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Safeguard Authentication Services 4.1.5 - Upgrade Guide

One Identity Privileged Access Suite for Unix Introducing One Identity Authentication Services What's new in Authentication Services 4.1 Upgrade from 3.5 to 4.1 considerations Upgrade the web console Upgrade Authentication Services Windows components Configure Active Directory for Authentication Services Configure Unix agent components Upgrade Authentication Services client components manually Getting started with Authentication Services Troubleshooting

User identity specification changes

Authentication Services 4.x uses new user name formats for identifying users and groups in configuration files.

Authentication Services daemon changes for upgrade

vasd Caching and vasgpd Group Policy Daemons

Note: The changes made in Authentication Services 4.x may affect any monitoring scripts that you created for watching the vasd or vasgpd daemons.

In VAS 3.xvasd and vasgpd (Group Policy update daemon) were separate processes delivered in separate packages. In Authentication Services 4.x, the functionality of vasgpd has been absorbed into vasd, eliminating vasgpd.

However, please note:

  • you must still install the vasgp package in order to utilize Group Policy on the Unix host; and
  • vastool no longer stops vasd during a flush operation to allow the daemon to supply Name Service data.
vasd Changes

To improve the stability and integrity of the local identity cache in Authentication Services 4.x, One Identity updated vasd to provide better isolation of the processes responsible for accessing the local identity cache.

In a typical 3.x environment, vasd was split into a parent process, with a single child process, whose sole responsibility was to maintain the local cache and respond to all update requests from the Name Service and Authentication modules.

Authentication Services 4.x changed the process hierarchy and now uses five separate but related vasd processes which allow vasd to ensure cache integrity, as well as maintain responsiveness from all requests. It also removes the need to start additional processes to handle legacy password hash and netgroup data requests.

One Identity designed Authentication Services 4.1 to be backwards compatible. There are no configuration changes you need to make to take advantage of this improvement.

Authentication Services configuration file changes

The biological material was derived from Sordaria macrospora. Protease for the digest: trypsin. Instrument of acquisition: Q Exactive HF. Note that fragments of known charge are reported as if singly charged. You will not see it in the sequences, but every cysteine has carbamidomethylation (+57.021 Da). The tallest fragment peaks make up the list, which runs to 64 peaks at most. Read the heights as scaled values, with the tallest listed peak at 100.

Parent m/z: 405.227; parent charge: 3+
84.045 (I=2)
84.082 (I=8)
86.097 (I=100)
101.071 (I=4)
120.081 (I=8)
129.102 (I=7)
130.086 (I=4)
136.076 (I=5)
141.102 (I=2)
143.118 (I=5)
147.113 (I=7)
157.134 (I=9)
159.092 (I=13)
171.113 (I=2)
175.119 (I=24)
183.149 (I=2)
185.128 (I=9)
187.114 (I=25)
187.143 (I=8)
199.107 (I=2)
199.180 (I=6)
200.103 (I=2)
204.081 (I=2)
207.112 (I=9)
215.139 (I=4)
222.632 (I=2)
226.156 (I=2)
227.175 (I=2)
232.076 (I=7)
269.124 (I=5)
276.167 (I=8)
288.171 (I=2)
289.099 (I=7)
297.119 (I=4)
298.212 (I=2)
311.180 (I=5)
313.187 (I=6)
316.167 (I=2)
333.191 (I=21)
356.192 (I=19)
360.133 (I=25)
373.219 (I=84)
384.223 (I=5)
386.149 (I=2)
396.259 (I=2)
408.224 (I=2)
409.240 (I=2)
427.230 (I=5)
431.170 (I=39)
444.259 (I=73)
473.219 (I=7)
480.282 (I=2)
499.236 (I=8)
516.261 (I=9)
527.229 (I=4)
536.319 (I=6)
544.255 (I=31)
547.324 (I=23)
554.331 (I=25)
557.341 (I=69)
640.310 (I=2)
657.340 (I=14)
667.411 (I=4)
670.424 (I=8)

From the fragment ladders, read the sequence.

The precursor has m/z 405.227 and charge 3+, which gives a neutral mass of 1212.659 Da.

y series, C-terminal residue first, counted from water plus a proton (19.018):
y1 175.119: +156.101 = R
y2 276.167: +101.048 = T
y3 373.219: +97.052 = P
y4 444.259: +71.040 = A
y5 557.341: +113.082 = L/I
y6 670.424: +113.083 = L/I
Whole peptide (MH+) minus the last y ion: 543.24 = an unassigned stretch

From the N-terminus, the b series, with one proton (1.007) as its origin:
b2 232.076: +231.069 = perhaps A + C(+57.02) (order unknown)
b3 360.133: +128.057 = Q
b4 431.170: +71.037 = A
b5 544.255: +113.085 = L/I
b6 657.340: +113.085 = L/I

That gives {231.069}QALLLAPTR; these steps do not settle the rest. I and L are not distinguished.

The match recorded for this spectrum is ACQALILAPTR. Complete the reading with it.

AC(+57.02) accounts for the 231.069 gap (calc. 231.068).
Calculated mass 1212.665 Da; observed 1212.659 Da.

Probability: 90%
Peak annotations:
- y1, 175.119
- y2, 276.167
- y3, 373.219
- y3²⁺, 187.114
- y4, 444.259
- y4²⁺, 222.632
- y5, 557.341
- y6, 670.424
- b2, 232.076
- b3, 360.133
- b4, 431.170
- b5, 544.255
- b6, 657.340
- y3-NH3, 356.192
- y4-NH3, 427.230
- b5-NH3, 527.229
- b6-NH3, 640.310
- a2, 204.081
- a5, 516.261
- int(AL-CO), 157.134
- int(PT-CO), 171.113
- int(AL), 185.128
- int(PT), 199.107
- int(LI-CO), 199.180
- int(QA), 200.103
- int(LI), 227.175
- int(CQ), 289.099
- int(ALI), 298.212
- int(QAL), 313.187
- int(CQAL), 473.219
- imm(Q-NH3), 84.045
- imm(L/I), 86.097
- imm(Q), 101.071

Authentication Services 4.x has extended the syntax of many of the host configuration files to allow you to specify users and groups by the more commonly used DOMAIN\sAMAccountName identifier.

The following configuration files are affected:

  • Account overrides

    /etc/opt/quest/vas/user-override
    /etc/opt/quest/vas/group-override
  • Access control

    /etc/opt/quest/vas/users.allow
    /etc/opt/quest/vas/users.deny
  • Client configuration

    /etc/opt/quest/vas/vas.conf

The extended syntax does not affect configuration entries that were configured and working under previous versions of Authentication Services. The new syntax provides an optional format that you can use in the future. Group Policy settings use the new format if configured with the Group Policy object editor.

Account overrides

User Account Overrides

Entries in the user-override file have the form:

<identifier>:<Unix name>:<uid>:<primary gid>:<gecos>:<home directory>:<login shell>
Table 10: User Account Override Identifiers
Identifier Description
localuser@example.com For backwards compatibility with previous versions of Authentication Services, any identifier in the file that contains an '@' character is interpreted as the LDAP userPrincipalName of an Active Directory user.
localgroup For backwards compatibility with previous versions of Authentication Services, any simple name in the file is interpreted as the name of an Active Directory group.
EXAMPLE\localuser or EXAMPLE\localgroup In previous versions of Authentication Services, the agent assumed that this identifier was only used for Active Directory groups. In Authentication Services, any identifier that contains an '\' character is interpreted as the DOMAIN\sAMAccountName of an Active Directory object. That object may be either a user or a group.
Group Account Overrides

Entries in the group-override file have the form:

<identifier>:<Unix name>:<gid>:<member list>
Table 11: Group Account Override Identifiers
Identifier Description
localgroup For backwards compatibility with previous versions of Authentication Services, any simple name in the file is interpreted as the name of an Active Directory group of the joined domain.
EXAMPLE\localgroup In Authentication Services, any identifier that contains an '\' character is interpreted as the DOMAIN\sAMAccountName of an Active Directory object. In this file, that object is always a group.

One Identity designed Authentication Services 4.1 to be backwards compatible. There are no configuration changes you need to make to take advantage of this improvement.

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